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Sunday, August 22, 2010

Community charm: Henrickson, Jayhawks tee it up for breast cancer research

Kansas University women’s basketball coach Bonnie Henrickson, right, visits with Mary Snyder of Kansas City, Mo., before the start of the sixth-annual Bonnie Henrickson golf tournament. Roughly 300 golfers participated in the charity event — with proceeds going to breast cancer research via the KU Breast Center and Lawrence Memorial Hospital — on Saturday at Alvamar.

Kansas University women’s basketball coach Bonnie Henrickson, right, visits with Mary Snyder of Kansas City, Mo., before the start of the sixth-annual Bonnie Henrickson golf tournament. Roughly 300 golfers participated in the charity event — with proceeds going to breast cancer research via the KU Breast Center and Lawrence Memorial Hospital — on Saturday at Alvamar.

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If there’s one color, other than crimson or blue, that best suits Kansas University women’s basketball coach Bonnie Henrickson, it’s pink.

Saturday, pink dominated the scene at Alvamar Golf Course, where Henrickson and crew put on her sixth-annual golf tournament for charity.

Decked out in bright pink polo shirts, Henrickson and several current and former members of the KU women’s basketball program treated more than nearly 300 golfers to a day of fun and philanthropy on the public and private courses at Alvamar.

All of the proceeds from the day’s event went to breast cancer research via the KU Breast Center and Lawrence Memorial Hospital.

Henrickson, like so many who played in the event, has experienced the loss of someone close to her due to the dreadful disease.

“I lost my aunt about eight years ago,” Henrickson said. “And then our coaches association, with the loss of coach (Kay) Yow from N.C. State (who lost her fight with cancer in 2009), lost just one of the best people and best professionals in the business. Because it has touched so many lives, we’re just excited, in a minuscule way like this, to be part of a cure, eventually.”

In the past, Henrickson spent her day at the tourney sitting on a par-3 hole, hitting tee shots for each team as the groups came through. However, with this year’s entry list so large and spread out, the seventh-year KU coach hopped into an oversized Jayhawk golf cart to make sure she could mingle with everyone who participated.

Because of the size of the cart and the fact that its Jayhawk decor made it rather noticeable, Henrickson was easily visible wherever she went.

“I don’t really get to sneak up on anybody,” Henrickson joked.

Dozens of Alvamar employees turned out to help run the event, including president Dick Stuntz, as well as course pros Randy Towner and David Dunn. For them, the event was special for several reasons.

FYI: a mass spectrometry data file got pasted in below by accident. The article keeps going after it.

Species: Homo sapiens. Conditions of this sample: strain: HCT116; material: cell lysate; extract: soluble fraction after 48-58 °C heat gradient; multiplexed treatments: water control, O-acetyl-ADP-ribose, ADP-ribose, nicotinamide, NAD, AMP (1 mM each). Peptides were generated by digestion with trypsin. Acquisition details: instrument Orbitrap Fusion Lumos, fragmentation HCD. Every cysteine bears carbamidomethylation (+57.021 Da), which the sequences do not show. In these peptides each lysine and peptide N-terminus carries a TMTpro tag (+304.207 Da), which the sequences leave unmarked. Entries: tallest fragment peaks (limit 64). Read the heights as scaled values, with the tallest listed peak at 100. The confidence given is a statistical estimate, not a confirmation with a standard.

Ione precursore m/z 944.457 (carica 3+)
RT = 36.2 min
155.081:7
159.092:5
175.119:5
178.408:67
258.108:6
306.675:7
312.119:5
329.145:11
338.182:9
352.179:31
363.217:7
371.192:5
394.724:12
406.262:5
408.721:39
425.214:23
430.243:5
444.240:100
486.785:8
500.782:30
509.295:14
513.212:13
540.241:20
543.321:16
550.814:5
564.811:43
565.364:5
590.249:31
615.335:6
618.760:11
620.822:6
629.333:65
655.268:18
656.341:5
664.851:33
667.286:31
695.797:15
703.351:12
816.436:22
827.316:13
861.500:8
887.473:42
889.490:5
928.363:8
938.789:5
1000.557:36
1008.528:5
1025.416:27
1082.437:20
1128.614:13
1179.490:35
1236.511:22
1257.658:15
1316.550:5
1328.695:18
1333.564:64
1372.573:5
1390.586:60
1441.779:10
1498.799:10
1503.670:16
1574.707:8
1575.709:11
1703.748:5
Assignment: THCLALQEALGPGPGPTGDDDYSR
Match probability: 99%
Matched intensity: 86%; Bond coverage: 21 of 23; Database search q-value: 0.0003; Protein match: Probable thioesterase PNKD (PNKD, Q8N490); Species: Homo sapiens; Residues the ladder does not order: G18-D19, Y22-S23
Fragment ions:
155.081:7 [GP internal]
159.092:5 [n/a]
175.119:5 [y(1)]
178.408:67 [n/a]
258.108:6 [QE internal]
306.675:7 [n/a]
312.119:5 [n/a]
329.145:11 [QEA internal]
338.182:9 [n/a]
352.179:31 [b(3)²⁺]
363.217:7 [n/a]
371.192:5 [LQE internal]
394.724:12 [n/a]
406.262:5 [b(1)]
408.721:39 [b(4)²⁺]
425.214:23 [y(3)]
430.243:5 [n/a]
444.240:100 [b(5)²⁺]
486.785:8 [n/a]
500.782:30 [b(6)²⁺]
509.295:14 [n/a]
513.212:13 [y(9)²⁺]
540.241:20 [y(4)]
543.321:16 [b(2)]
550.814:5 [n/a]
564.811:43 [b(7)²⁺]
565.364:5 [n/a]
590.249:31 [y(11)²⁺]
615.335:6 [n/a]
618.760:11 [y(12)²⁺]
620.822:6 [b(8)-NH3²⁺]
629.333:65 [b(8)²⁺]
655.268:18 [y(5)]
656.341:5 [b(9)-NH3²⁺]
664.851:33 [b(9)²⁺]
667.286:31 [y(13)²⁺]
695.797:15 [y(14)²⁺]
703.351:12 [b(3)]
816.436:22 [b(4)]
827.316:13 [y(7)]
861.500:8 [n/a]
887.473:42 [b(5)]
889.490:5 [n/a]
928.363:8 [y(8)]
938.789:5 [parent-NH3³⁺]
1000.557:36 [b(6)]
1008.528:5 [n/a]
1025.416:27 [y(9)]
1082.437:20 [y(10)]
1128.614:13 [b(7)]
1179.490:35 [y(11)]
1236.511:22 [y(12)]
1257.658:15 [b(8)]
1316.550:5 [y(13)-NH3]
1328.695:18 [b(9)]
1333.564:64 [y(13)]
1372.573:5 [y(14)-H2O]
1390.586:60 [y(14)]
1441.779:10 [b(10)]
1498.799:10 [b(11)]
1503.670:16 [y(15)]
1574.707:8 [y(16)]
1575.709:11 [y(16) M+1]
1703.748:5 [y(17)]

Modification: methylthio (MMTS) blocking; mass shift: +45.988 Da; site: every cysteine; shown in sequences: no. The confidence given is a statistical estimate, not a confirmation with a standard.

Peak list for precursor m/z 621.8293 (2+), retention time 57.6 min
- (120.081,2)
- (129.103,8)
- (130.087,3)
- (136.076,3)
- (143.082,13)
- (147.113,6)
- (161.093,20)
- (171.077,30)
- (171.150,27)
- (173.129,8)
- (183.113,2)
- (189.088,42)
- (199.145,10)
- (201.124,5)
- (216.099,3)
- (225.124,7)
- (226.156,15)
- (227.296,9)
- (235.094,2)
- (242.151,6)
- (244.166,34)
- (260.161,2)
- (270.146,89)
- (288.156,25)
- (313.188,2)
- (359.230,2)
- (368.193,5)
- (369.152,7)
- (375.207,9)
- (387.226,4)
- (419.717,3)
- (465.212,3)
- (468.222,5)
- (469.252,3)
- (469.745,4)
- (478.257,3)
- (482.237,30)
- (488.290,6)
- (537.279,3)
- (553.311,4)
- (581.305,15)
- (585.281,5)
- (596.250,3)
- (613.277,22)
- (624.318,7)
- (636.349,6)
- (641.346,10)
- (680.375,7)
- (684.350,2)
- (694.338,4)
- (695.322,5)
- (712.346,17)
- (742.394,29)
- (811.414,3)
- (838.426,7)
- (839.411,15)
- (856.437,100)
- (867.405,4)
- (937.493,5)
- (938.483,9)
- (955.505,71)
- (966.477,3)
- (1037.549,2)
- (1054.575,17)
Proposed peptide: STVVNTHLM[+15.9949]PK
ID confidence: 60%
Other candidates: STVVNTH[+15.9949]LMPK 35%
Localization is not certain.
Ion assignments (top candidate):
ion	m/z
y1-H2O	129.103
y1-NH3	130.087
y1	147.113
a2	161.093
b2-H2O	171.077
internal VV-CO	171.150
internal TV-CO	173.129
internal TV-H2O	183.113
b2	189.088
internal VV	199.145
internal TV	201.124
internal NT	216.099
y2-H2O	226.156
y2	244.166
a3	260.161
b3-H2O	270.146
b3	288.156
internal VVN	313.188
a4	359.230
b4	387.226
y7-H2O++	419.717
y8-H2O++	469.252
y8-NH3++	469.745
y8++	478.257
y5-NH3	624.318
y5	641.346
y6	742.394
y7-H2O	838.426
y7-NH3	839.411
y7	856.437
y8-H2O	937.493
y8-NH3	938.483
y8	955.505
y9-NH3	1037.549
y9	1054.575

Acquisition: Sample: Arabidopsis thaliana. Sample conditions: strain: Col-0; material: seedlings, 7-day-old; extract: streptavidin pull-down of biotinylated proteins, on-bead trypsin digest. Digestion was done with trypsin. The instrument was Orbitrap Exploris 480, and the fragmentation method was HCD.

“We’re really supportive of the cause, and our association with the University of Kansas is one we’re really proud of,” Stuntz said. “When you have someone like Bonnie lend her name to the event, it just accents that association and makes it a great event.”

Added Dunn: “You can always tell when it’s a KU-sponsored event because you can see that 30-foot Jayhawk out here. And let me tell you, people love that thing.”

The giant Jayhawk, which sat in front of the clubhouse on the public side, only added to the carnival atmosphere, which included plenty of smiles, photo opps and fanfare.

Dozens from KU participated in the event, including athletic director Lew Perkins, several athletic-department officials and many assistant coaches.

Two Jayhawks, former men’s basketball standout Bud Stallworth and current journalism professor Malcolm Gibson, battled for the unofficial title of best dressed. Gibson donned navy blue knickers, Argyle socks, a white KU golf shirt and a huge smile.

Not to be outdone, Stallworth rocked creamsicle orange plaid pants, a blue polo shirt and a dark blue beret.

Though Henrickson did not play in this year’s tourney, she had some fond memories of her past attempts. She said chipping and putting were the best parts of her golf game and recalled a tee shot, from a few years back on a par-3, that landed very close to the hole.

“Back when I played the par-3 with everybody, when the camera was there, I hit it to within six or eight inches from the cup,” Henrickson said. “After that, I was terrible. But at least I was good under the gun. But this is just about the chance to see the fans, and it’s a great time because it’s kind of in that lull when everybody’s waiting for football to start. It’s casual, it’s fun, and it’s for a great cause.”

Comments

yovoy 9 years ago

did uncle lew have a driver, and how much did it cost the u to have him driven around?

Tony Bandle 9 years ago

One women's basketball article in the last 25 days??!!!

C'mon, there's got to be something happening somewhere!!!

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